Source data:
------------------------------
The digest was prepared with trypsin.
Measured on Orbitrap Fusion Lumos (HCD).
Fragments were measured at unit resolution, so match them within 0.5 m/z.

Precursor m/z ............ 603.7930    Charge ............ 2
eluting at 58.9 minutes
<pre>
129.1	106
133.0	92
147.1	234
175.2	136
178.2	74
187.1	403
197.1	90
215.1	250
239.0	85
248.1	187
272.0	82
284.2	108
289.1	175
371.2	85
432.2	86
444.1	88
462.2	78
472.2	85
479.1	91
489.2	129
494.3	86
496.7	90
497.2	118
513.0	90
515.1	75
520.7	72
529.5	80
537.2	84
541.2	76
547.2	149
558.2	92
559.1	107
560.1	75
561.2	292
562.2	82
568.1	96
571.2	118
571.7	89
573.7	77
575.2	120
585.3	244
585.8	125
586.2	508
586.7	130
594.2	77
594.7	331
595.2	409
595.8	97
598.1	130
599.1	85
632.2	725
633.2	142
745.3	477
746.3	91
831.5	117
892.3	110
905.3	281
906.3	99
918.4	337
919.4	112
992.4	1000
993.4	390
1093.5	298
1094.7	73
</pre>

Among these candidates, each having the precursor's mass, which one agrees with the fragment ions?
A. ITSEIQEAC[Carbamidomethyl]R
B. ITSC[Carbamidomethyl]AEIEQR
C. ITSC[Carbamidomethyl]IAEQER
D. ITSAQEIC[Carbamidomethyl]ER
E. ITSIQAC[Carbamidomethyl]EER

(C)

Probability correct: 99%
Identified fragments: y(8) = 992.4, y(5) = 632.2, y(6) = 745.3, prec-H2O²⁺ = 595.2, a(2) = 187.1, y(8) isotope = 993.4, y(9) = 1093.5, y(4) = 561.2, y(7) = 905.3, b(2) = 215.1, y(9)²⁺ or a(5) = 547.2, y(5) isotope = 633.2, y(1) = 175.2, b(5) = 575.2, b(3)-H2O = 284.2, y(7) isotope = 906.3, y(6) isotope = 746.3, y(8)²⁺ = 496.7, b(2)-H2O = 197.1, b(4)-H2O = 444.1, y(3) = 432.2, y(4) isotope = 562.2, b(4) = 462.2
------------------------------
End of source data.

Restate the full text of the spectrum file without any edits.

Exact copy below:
The digest was prepared with trypsin.
Measured on Orbitrap Fusion Lumos (HCD).
Fragments were measured at unit resolution, so match them within 0.5 m/z.

Precursor m/z ............ 603.7930    Charge ............ 2
eluting at 58.9 minutes
<pre>
129.1	106
133.0	92
147.1	234
175.2	136
178.2	74
187.1	403
197.1	90
215.1	250
239.0	85
248.1	187
272.0	82
284.2	108
289.1	175
371.2	85
432.2	86
444.1	88
462.2	78
472.2	85
479.1	91
489.2	129
494.3	86
496.7	90
497.2	118
513.0	90
515.1	75
520.7	72
529.5	80
537.2	84
541.2	76
547.2	149
558.2	92
559.1	107
560.1	75
561.2	292
562.2	82
568.1	96
571.2	118
571.7	89
573.7	77
575.2	120
585.3	244
585.8	125
586.2	508
586.7	130
594.2	77
594.7	331
595.2	409
595.8	97
598.1	130
599.1	85
632.2	725
633.2	142
745.3	477
746.3	91
831.5	117
892.3	110
905.3	281
906.3	99
918.4	337
919.4	112
992.4	1000
993.4	390
1093.5	298
1094.7	73
</pre>

Among these candidates, each having the precursor's mass, which one agrees with the fragment ions?
A. ITSEIQEAC[Carbamidomethyl]R
B. ITSC[Carbamidomethyl]AEIEQR
C. ITSC[Carbamidomethyl]IAEQER
D. ITSAQEIC[Carbamidomethyl]ER
E. ITSIQAC[Carbamidomethyl]EER

(C)

Probability correct: 99%
Identified fragments: y(8) = 992.4, y(5) = 632.2, y(6) = 745.3, prec-H2O²⁺ = 595.2, a(2) = 187.1, y(8) isotope = 993.4, y(9) = 1093.5, y(4) = 561.2, y(7) = 905.3, b(2) = 215.1, y(9)²⁺ or a(5) = 547.2, y(5) isotope = 633.2, y(1) = 175.2, b(5) = 575.2, b(3)-H2O = 284.2, y(7) isotope = 906.3, y(6) isotope = 746.3, y(8)²⁺ = 496.7, b(2)-H2O = 197.1, b(4)-H2O = 444.1, y(3) = 432.2, y(4) isotope = 562.2, b(4) = 462.2